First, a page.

Early release plan: 'Get out of jail for free card has dangers'

Overcrowding in our jails may not be regarded as a top priority by some. Many see it as “if you can’t do the time, don’t do the crime”.

And it is true that jails must have punishment as part of their remit. However, helping prisoners change their ways not only helps the prisoners, it benefits society as a whole.

That means providing prisoners with educational programmes, exercise, job advice and hope for a better future. This becomes so much more difficult when prisons are grossly overcrowded.

It is concerning that the prison ­population has risen past 8000, with watchdogs now declaring a “critical risk” from overcrowding in our jails.

The ­Scottish Government now says it will release hundreds of criminals early. But it is fraught with potential pitfalls. It is vital that it is carefully managed to make sure nobody comes to harm on the outside because of early release.

Violent prisoners are among those that could be released early. They should be excluded alongside sexual predators and domestic abusers.

Every person allowed to walk out early must be assessed to make sure they are not a threat to anybody else. And if they reoffend on the outside, they should be hauled straight back to jail.

In the longer term, Scotland needs to reappraise how we deal with offenders.We send more people to jail per head of population than most European nations.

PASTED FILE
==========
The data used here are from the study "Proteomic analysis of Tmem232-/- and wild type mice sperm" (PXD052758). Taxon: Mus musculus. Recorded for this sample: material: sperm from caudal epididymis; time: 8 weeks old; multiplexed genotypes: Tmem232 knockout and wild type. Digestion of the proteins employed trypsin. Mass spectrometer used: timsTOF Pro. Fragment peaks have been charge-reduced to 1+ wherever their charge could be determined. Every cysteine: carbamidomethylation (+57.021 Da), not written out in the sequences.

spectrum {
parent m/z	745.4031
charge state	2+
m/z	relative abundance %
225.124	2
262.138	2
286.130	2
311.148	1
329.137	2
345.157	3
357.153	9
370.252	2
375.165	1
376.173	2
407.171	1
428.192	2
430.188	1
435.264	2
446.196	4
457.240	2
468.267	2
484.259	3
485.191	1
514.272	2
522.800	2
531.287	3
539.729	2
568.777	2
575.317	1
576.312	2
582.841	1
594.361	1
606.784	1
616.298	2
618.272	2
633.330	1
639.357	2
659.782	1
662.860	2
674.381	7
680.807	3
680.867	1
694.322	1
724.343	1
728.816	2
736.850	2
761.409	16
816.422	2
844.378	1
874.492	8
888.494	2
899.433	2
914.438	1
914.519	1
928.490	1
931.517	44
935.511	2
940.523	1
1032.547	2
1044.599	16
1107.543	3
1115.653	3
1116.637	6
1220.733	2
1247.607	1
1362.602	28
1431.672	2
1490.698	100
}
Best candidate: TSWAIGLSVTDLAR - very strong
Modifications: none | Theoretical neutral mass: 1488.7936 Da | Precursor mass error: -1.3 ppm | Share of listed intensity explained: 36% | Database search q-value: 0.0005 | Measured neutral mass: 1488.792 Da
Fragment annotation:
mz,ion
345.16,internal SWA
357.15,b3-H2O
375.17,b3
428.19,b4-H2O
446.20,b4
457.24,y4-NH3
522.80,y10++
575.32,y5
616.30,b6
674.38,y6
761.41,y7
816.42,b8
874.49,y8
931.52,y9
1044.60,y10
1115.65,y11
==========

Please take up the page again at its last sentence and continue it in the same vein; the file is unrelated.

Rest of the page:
The Scottish Government is trying to change this, reducing the number of short sentences dished out to young people and first-time offenders.

But alternatives to prison must be considered for those who pose no threat to the public – community service, home detention and financial penalties could be used more often. Not as a soft touch, but as a better way to rehabilitation.

Whatever happens, the safety of the public and victims of crime must be the absolute priority.

Ban the bangs

It used to be that fireworks would be on show around Bonfire Night and not seen or heard again for a year.

They now light up the sky from late summer to New Year, via Halloween and Christmas. More worryingly, fireworks have also become associated with a growing trend for youth disorder.

Instead of being used to add colour to celebrations, they have been deployed as weapons in our major cities by gangs.

That is why Edinburgh and Glasgow councils are now facing calls from the Scottish Greens for an outright ban.

The truth is, if fireworks continue to be used to create havoc by a tiny minority, they will be banned.

And it is hard to argue against such a move when they are misused with such a blatant disregard for the safety of others.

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